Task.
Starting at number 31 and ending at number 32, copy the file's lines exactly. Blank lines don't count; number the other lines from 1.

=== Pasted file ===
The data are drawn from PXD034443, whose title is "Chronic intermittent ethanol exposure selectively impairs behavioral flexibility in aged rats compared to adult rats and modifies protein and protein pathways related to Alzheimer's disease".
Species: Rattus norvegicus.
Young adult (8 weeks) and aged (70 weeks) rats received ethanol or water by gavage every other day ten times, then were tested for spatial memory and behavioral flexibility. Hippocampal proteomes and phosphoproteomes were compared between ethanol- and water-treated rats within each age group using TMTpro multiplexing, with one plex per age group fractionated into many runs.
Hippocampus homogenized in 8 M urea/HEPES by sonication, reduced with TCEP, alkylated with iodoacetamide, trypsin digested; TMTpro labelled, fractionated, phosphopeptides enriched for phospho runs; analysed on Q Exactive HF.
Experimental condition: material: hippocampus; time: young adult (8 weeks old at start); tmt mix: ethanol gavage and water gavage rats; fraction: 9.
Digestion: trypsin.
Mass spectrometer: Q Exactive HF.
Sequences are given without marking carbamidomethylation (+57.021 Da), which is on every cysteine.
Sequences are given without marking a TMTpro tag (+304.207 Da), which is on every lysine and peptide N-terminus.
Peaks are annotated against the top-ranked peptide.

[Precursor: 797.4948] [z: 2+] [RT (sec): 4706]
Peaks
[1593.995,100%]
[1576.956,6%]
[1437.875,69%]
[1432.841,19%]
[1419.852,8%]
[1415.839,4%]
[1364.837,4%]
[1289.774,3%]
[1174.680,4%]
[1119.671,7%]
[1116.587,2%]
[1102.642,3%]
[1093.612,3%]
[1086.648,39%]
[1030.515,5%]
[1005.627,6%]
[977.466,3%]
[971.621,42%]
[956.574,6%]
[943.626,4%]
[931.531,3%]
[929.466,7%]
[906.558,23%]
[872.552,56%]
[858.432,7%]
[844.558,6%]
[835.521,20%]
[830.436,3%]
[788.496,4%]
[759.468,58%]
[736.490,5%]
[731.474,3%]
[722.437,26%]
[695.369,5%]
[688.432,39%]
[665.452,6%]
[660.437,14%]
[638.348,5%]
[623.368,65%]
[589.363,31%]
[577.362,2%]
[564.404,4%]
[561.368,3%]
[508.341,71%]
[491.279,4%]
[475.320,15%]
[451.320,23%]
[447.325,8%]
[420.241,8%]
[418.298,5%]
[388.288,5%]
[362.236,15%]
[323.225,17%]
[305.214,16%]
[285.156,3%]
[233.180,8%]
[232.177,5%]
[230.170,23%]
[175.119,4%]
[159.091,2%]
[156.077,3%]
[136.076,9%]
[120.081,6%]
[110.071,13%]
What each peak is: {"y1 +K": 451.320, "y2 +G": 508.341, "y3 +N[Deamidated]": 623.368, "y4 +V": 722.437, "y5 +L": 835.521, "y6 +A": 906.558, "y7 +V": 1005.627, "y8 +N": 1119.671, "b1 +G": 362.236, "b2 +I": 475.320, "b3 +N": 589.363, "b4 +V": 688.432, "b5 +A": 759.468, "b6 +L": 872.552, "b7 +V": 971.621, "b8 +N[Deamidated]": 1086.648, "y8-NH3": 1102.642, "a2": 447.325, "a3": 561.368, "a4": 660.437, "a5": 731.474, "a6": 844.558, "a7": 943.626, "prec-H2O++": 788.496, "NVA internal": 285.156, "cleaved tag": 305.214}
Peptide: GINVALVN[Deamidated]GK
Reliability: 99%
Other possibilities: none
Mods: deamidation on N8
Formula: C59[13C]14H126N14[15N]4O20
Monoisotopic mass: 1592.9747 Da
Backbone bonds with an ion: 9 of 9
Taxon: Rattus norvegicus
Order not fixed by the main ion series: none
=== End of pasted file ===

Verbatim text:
[956.574,6%]
[943.626,4%]